Business Influence

Business Influence

With the tighter bond between business and scientific research, debates regarding the substantial commercial influences on scientific research are heated recently. Although it looks like that research would struggle without financial support from business (David Weather 2001), and Passion (2006) even pointed out that promoting new forms of entrepreneurial activities might have positive impact on basic scientific medical research, the majority still believe that business becomes increasingly harmful to scientific research.

This essay try to argue that commerce could be detrimental to scientific research to some extent. One manifestation of the destructive influence on scientific research is that few academics could run independently without sponsor from business. Parkinson and Langley (2009) have drawn attention to the fact that chemical engineering are strongly impacted by Oil Company, and engineering departments have to depend on funds from the arms industry. Ho&Saunders (2001) also expressed a similar view that scientists could not make up their own mind on selecting the research Leeds without considering other factors.

To illustrate this, scientists might be constrained to do “practical research” and give up “theoretical research” because the former one would receive more capital from fenders, even though the latter one is more attractive to scientists. What’s more, some unpopular research could be neglected. Mobbing (2001 July 10) mentioned that the biotechnology and the medicine area are funded well but the genetic engineering is completely overlooked. In other words, the scope of scientific research could be easily constrained by commercial influences.

Thus the freedom and independence of scientists are being eroded and scientists feel hard to insist on their interested areas. Research might be a little short-term interest oriented. Parkinson and Langley (2009) indicated that government policy also create the profitable surroundings for academic researches. Ambition (Ho;Saunders, 2001) also criticize government for its preference to immediate interest. In this case, universities are lured to priorities research which produce immediate economic gains. One example given by

Parkinson and Langley (2009) is that research on security issues are inclined to new military technology, however, research related to conflicts or negotiation usually receives little attention compared to the former one. Research regarding environmental and social problems and “blue sky’ may also give their way to short- term profit Thus, scientific research may not be simply academic and factors of immediate interest might occupy the mind of scientists. The validity and reliability of research might be impaired. Research carried by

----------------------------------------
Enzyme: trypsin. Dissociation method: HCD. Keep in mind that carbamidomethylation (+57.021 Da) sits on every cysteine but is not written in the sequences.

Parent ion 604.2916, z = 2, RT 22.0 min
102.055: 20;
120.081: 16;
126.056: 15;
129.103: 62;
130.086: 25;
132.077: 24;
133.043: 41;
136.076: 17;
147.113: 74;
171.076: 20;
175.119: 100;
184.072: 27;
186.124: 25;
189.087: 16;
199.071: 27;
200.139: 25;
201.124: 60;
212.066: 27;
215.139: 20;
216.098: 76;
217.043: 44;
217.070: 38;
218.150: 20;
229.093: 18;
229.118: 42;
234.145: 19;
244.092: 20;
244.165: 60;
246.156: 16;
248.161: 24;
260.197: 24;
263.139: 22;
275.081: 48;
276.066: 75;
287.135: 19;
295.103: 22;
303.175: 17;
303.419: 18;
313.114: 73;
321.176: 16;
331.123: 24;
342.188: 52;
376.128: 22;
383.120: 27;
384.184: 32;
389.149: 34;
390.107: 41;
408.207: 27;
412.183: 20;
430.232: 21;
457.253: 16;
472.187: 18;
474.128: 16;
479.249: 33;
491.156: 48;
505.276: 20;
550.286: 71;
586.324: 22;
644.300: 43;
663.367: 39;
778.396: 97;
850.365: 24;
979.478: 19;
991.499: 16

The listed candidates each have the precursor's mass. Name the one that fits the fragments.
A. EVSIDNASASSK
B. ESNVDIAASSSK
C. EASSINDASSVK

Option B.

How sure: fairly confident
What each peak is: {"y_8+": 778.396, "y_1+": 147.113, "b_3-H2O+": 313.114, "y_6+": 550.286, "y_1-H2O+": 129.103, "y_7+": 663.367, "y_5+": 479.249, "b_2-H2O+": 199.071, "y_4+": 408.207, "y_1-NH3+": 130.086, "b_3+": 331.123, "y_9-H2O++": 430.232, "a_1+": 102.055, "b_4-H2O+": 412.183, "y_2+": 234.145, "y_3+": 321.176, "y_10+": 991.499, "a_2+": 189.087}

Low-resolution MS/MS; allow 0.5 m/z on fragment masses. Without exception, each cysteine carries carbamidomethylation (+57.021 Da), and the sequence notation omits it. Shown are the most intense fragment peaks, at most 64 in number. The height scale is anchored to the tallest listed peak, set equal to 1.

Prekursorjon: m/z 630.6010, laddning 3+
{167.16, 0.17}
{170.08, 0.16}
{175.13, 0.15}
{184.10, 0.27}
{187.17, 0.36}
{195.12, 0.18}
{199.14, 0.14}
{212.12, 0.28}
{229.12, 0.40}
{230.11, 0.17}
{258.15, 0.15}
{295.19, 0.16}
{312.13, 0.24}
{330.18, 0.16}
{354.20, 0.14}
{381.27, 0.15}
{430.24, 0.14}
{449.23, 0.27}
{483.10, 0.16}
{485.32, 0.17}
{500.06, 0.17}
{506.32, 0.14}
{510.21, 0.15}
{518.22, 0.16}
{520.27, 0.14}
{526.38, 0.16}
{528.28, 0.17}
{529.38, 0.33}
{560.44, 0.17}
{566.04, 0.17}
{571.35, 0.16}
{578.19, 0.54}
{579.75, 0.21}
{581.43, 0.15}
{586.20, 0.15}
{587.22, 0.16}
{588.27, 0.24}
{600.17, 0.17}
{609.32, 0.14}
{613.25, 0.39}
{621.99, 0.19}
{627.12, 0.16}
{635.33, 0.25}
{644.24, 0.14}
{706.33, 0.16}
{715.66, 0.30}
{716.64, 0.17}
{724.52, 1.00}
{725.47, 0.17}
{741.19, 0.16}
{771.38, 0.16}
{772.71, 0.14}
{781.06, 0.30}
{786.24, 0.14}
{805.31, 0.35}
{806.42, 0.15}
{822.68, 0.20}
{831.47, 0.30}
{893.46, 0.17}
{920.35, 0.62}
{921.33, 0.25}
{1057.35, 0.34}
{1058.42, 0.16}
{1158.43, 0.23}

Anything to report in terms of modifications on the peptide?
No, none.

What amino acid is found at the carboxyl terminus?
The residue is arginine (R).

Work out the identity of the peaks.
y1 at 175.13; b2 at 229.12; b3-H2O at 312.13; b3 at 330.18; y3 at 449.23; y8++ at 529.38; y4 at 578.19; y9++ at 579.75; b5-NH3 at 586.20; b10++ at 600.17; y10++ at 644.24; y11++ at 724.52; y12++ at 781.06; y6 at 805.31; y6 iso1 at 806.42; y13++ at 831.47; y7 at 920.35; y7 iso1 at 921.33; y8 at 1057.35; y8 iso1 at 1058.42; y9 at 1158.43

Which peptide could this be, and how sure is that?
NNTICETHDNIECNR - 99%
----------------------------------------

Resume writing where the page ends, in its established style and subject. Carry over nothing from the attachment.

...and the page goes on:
Parkinson and Langley (2009) indicated that results of research may be misleader by the restricted share of information only between scientists and interest bodies. Nancy Olivier (2001) also suggested that she was forced to suspend her medical research finds which were contrary to the interest of a drug company. In this situation, scientists may cover the results that is not in favor the interest of fenders and suppressed to produce for the sake of fenders, which could easily damage the quality of research and violate the spirit of science?to tell the truth. Despite

Weather (2012) claimed that scientists are somewhat ‘naive and easily exploited’ which seems that scientists themselves should be partially blamed for the commercial interest oriented behavior. It may be a bit hard for scientists to get rid of control of business to remain reliability. While the commercial support may release the financial pressure of the scientific research, negative impacts from commerce outweighs the positive ones. Government should create an critical scientific environment, scientists should become more aware of how they are being misused and try to focus on research itself.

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